Saying pictures are worth a thousand words, Texas agriculture, water, and parks and wildlife officials are asking the public, especially farmers and ranchers, to send them photographs of current drought conditions to be used to chronicle the damages of the ongoing drought.

"There is a large segment of our population, like those living in urban areas, that really don't know we are living in a time of severe drought. By collecting photographs that demonstrate the terrible effects of drought it provides the opportunity to promote awareness of just how serious the problem can be," said Tom Harvey, Branch Chief and information officer for Texas Parks & Wildlife Department (TPWD) in Austin.

TPWD, the Texas Department of Agriculture (TDA) and the Texas Water Development Board (TWDB) have joined forces in an effort to collect photos of drought conditions to serve both as a tool to help make Texans aware of the drought, to promote water conservation, and as way to chronicle the on-going drought for the benefit of future generations.

"We hear a great deal about the Dust Bowl days of the 1900s, but as they say, a picture is worth a thousand words, so if we can collect and post photographs submitted by everyday Texans that illustrate the seriousness and terrible damages of this drought, the hope is we can raise awareness and hopefully help people understand the importance of taking action to conserve our natural resources," Harvey added.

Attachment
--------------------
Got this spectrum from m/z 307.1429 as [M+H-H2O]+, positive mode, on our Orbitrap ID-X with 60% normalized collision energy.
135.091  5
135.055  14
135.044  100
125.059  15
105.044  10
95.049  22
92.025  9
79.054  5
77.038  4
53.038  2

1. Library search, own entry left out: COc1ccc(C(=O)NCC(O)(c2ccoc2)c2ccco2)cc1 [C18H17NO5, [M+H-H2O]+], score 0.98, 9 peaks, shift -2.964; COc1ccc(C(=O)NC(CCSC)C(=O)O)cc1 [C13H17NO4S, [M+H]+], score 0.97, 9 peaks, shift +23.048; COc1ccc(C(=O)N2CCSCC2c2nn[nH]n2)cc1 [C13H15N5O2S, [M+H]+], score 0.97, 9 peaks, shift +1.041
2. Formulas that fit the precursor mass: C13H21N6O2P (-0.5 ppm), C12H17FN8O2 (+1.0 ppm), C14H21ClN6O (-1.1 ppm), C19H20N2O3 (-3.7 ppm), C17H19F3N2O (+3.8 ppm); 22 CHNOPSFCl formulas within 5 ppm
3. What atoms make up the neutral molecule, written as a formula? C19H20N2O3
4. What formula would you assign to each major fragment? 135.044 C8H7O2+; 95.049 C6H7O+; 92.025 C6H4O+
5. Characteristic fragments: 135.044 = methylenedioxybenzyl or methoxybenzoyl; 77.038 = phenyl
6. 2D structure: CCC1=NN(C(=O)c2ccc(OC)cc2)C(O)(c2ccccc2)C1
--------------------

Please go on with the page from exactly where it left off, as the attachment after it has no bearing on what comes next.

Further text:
He said photos from farmers and ranchers might include failed crops, damaged fields, dry ponds and streams, and livestock. Photos from the general public could include low lake levels, dry swimming holes, and suffering yards, plants and gardens.

"The idea is to submit photos that show how the drought has affected you. Many of our lakes, especially west of Interstate 35, are at historic lows, river flows are extremely low as well, and yards are withering and dying as more serious water restrictions are enacted. Photos that reveal the terrible impact of drought is what we are hoping to collect," Harvey said.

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From now until September 30 (2013) Texans can share their original photographs on Flickr, Instagram and other social media platforms. Photos should illustrate how the drought is affecting daily life—whether it is dry creek beds, withered crops, native plants flourishing in the dry climate or the innovative water conservation measures Texans are using to combat drought.